Level of Evidence: Level IV Economic and Decision Analyses. See the Guidelines for Authors for a complete description of levels of evidence.
PMCID: PMC2505310  PMID: 18196399
8.  Corruption in the health care sector: A barrier to access of orthopaedic care and medical devices in Uganda 
Globally, injuries cause approximately as many deaths per year as HIV/AIDS, tuberculosis and malaria combined, and 90% of injury deaths occur in low- and middle- income countries. Given not all injuries kill, the disability burden, particularly from orthopaedic injuries, is much higher but is poorly measured at present. The orthopaedic services and orthopaedic medical devices needed to manage the injury burden are frequently unavailable in these countries. Corruption is known to be a major barrier to access of health care, but its effects on access to orthopaedic services is still unknown.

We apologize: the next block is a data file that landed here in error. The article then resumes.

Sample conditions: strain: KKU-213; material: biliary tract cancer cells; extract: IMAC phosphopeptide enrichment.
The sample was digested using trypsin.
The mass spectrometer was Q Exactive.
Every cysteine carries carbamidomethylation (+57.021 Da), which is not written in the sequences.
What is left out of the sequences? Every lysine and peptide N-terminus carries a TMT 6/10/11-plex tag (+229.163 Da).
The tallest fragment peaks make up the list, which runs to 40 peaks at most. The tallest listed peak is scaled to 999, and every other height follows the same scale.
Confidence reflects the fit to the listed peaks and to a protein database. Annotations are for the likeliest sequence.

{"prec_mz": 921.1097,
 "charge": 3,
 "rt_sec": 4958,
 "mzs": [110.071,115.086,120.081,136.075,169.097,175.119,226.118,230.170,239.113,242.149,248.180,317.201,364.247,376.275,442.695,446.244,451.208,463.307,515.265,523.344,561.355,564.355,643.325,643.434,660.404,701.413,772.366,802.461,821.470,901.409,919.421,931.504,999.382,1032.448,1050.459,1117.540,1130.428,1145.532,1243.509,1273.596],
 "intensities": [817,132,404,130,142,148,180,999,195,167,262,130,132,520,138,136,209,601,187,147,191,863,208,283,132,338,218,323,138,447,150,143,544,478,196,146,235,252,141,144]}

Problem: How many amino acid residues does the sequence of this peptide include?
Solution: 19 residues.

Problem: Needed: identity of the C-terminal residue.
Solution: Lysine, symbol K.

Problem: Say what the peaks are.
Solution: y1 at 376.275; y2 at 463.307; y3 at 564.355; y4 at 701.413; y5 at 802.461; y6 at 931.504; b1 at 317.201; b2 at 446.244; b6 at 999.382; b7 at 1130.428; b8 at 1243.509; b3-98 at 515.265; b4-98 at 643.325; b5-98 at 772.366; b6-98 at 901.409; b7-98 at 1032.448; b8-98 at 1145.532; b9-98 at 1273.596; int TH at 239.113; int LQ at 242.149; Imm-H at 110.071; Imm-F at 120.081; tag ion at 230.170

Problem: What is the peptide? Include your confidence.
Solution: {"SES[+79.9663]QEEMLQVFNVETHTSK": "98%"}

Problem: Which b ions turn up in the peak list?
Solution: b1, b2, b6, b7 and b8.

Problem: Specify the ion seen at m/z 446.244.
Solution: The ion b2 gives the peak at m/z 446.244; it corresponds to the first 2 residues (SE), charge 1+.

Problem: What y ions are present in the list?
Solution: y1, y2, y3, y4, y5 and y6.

A qualitative case study of 45 open-ended interviews was conducted to investigate the access to orthopaedic health services and orthopaedic medical devices in Uganda. Participants included orthopaedic surgeons, related healthcare professionals, industry and government representatives, and patients. Participants’ experiences in accessing orthopaedic medical devices were explored. Thematic analysis was used to analyze and code the transcripts.
Analysis of the interview data identified poor leadership in government and corruption as major barriers to access of orthopaedic care and orthopaedic medical devices. Corruption was perceived to occur at the worker, hospital and government levels in the forms of misappropriation of funds, theft of equipment, resale of drugs and medical devices, fraud and absenteeism. Other barriers elicited included insufficient health infrastructure and human resources, and high costs of orthopaedic equipment and poverty.